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A significant factor characterizing health is the life expectancy, which in Latvia is marked by gender differences: the projected life expectancy for men is by 11 years shorter than the life expectancy for women (females – 76 years, males 65 – years). Men take also less care of their health than women, including their reproductive health.

To improve the situation the Cabinet of Ministers in July 2003 has approved a National Strategy on Mother’s and Child Health Care. The strategy addresses mainly problems related to reproductive health, perinatal care, and health care of infants, small children and teenagers. An important political decision was the establishment of the Ministry of Health in 2003 and Secretariat of Minister for Special Assignments for Children and Family Affairs in 2002. Both institutions are dealing with very sensitive questions and social problems. Several programs and concepts to improve the children’s, family and health conditions have been drafted.

Although legislation prescribes penalty for physical violence, psychological violence at the work place and in the family is not in the focus of attention in Latvia, and it is not discussed in legislation.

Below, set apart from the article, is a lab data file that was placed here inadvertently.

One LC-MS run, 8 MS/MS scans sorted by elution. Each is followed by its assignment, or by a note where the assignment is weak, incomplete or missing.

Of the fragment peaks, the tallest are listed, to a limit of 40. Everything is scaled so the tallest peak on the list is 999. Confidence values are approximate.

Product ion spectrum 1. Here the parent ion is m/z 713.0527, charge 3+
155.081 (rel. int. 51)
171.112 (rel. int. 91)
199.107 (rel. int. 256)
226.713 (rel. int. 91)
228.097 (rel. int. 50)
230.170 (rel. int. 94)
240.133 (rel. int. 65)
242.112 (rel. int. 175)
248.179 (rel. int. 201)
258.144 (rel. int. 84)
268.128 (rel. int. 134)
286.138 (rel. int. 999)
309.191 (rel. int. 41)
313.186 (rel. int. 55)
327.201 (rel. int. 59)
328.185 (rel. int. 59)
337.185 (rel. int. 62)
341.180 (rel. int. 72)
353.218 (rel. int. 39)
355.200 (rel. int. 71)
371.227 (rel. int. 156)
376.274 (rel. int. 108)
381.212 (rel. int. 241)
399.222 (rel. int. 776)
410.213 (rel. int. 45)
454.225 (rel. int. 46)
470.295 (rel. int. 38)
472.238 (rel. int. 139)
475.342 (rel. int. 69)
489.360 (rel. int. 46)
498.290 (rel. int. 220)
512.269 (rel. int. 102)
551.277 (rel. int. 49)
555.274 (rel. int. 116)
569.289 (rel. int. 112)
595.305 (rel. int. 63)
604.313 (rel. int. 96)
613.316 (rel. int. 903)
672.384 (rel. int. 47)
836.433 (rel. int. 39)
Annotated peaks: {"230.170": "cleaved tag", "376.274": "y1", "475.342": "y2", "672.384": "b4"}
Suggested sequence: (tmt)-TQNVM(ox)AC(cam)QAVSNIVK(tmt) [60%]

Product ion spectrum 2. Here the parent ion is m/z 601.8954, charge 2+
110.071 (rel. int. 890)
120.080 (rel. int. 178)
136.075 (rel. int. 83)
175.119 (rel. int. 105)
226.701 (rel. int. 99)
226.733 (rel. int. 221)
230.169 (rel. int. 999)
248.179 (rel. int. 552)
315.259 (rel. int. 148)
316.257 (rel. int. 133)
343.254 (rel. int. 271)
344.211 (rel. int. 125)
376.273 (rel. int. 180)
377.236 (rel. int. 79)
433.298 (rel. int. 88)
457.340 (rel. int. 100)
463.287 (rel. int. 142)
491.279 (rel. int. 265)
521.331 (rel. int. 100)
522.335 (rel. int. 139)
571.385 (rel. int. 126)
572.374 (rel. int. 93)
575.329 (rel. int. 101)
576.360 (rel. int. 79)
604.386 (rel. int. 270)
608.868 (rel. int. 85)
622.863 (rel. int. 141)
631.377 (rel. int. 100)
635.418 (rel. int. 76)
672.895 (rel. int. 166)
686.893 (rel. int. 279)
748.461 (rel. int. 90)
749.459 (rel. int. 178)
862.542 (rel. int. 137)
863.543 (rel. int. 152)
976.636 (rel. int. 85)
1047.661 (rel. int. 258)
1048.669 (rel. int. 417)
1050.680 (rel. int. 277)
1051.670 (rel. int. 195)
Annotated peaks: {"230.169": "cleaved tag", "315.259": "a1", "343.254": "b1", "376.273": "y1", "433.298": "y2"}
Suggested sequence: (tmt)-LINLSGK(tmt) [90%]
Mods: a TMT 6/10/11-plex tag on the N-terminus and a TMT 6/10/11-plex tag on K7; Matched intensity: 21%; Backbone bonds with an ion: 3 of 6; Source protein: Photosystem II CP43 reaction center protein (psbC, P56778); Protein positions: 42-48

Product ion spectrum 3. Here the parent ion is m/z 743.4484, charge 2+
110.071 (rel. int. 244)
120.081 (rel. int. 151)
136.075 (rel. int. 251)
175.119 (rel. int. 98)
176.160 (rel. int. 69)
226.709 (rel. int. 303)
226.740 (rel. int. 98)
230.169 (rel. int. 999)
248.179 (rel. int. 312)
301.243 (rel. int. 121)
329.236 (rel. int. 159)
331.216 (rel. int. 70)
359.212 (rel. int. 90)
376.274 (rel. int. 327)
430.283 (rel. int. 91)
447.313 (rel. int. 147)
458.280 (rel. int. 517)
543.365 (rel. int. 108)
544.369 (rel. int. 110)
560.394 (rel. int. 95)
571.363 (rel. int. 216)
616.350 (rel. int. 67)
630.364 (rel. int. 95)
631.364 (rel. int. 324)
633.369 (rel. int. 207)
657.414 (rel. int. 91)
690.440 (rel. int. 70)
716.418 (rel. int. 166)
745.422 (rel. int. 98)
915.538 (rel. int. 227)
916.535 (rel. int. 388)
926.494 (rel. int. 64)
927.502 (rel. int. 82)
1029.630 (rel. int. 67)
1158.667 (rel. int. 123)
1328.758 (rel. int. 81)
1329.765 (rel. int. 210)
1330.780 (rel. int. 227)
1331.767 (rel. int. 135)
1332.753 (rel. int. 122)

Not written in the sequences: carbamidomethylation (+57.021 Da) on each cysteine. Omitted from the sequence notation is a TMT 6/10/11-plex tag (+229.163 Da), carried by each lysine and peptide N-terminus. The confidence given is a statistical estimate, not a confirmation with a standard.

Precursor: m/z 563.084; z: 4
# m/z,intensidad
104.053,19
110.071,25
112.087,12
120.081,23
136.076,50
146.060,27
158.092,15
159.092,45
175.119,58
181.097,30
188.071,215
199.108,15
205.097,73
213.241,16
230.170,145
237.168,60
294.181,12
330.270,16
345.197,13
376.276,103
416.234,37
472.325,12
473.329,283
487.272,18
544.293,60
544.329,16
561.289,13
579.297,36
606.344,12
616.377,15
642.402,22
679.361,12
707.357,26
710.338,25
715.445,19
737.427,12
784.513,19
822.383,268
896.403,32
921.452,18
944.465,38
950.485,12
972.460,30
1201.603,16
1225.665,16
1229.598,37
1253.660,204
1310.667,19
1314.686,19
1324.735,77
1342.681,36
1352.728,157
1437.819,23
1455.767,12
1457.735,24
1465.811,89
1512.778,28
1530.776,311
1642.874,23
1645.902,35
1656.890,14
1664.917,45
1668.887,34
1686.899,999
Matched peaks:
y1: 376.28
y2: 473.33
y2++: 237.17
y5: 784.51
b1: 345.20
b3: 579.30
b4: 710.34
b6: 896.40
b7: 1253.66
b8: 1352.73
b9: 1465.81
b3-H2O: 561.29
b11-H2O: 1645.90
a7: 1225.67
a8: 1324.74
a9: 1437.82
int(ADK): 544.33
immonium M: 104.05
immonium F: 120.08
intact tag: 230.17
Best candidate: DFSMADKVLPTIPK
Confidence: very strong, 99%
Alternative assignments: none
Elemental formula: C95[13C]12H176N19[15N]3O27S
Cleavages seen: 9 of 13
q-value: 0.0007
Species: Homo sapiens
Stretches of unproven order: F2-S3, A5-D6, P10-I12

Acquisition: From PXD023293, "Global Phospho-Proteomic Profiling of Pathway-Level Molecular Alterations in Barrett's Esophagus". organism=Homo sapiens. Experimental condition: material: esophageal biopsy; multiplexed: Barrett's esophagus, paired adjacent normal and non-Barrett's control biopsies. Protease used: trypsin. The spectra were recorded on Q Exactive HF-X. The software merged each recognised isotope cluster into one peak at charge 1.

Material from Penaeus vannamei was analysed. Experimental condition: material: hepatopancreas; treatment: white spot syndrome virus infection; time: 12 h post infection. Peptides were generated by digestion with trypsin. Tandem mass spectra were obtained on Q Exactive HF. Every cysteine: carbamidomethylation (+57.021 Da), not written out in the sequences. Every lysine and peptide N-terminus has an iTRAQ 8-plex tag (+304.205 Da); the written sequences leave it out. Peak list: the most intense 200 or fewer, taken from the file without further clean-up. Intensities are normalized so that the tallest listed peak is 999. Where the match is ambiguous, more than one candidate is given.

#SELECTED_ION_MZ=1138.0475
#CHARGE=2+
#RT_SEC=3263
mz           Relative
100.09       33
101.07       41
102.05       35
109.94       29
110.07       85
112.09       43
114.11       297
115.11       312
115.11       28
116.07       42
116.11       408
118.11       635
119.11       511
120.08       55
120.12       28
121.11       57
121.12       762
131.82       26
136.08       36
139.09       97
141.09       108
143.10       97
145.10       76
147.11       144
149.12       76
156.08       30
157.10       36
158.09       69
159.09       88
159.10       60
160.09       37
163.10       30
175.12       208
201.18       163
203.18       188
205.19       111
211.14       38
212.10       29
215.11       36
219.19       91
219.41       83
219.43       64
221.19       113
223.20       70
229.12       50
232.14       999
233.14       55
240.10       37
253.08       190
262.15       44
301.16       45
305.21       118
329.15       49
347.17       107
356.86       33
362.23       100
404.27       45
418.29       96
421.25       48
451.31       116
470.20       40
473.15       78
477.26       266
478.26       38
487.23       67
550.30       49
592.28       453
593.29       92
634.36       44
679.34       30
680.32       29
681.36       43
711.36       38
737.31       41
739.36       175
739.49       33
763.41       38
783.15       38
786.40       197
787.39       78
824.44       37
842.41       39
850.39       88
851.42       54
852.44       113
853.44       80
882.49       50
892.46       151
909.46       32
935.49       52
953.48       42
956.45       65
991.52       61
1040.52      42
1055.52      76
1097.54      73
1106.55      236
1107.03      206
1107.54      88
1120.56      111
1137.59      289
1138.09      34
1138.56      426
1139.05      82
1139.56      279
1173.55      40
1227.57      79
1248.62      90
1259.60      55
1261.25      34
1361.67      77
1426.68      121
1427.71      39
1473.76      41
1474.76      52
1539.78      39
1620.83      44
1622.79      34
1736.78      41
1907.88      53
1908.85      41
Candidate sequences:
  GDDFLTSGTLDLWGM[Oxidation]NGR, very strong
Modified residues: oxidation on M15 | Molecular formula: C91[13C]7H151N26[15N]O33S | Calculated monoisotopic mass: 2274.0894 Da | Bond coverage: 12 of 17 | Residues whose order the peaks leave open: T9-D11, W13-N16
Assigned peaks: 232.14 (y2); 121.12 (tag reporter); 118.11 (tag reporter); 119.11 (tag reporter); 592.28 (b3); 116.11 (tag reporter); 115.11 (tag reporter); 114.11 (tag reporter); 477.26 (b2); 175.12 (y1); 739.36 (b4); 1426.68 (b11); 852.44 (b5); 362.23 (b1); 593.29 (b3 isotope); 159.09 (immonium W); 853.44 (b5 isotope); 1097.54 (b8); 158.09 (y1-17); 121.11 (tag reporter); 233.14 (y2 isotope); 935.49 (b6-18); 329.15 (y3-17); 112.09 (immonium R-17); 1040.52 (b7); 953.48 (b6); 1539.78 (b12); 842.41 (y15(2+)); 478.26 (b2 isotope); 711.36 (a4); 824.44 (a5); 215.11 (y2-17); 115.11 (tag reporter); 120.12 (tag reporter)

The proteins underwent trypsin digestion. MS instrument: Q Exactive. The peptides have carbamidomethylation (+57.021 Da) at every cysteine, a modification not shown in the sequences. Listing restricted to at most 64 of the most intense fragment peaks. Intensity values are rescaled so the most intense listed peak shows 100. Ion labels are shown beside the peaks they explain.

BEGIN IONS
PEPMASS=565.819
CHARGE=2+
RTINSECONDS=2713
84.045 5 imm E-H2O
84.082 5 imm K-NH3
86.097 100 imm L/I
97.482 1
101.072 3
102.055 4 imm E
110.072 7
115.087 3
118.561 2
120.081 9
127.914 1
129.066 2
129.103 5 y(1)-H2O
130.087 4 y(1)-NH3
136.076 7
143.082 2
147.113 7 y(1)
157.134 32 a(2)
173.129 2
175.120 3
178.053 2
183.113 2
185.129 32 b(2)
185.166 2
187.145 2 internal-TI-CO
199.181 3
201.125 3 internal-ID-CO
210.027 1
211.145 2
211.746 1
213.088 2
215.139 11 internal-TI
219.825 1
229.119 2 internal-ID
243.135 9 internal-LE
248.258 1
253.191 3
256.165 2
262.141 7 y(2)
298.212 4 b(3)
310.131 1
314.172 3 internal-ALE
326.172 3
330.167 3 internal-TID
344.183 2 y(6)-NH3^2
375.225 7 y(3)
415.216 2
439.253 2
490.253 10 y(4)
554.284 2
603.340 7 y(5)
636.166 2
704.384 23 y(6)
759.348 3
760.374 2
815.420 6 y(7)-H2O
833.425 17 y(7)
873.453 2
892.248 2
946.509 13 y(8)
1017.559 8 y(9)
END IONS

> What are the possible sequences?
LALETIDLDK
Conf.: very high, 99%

Domestic violence that is regarded as a very serious problem in Latvia has remained under the responsibility of non-governmental organisations, which provide assistance and rehabilitation for victims of violence. No special State Programme to eliminate, protect and provide rehabilitation for victims of domestic violence has been drafted. Non-governmental organisations mostly with support and financial funds from foreign organisations are implementing projects targeted to victims, general public and specialists who work with victims of violence.

Regarding violence against women and trafficking in human beings Latvia has a long and fruitful experience with Nordic Council of Ministers (NCM). With support from NCM several projects have been implemented.

During 2001 the Nordic and Baltic Ministers for Gender Equality and the Nordic Ministers of Justice agreed to plan and carry out a joint information and awareness campaign on trafficking in women. The actual Campaign took place during year 2003 and was financed and carried out under the auspices of the Nordic Council of Ministers. The aim of the Campaign was to “increase knowledge and awareness among the public, and to initiate discussion about the problems surrounding the issue of trafficking women”. To achieve maximum effects the Campaign was simultaneously carried out in eight countries. The Latvian Campaign was carried out through the Ministry of Welfare and included mainly seminars for different target groups. Seminars were prepared for governmental officials, unemployed and low-income women, school youth, etc. Also a television programme, a radio discussion and production of informative materials on trafficking in human beings were organized.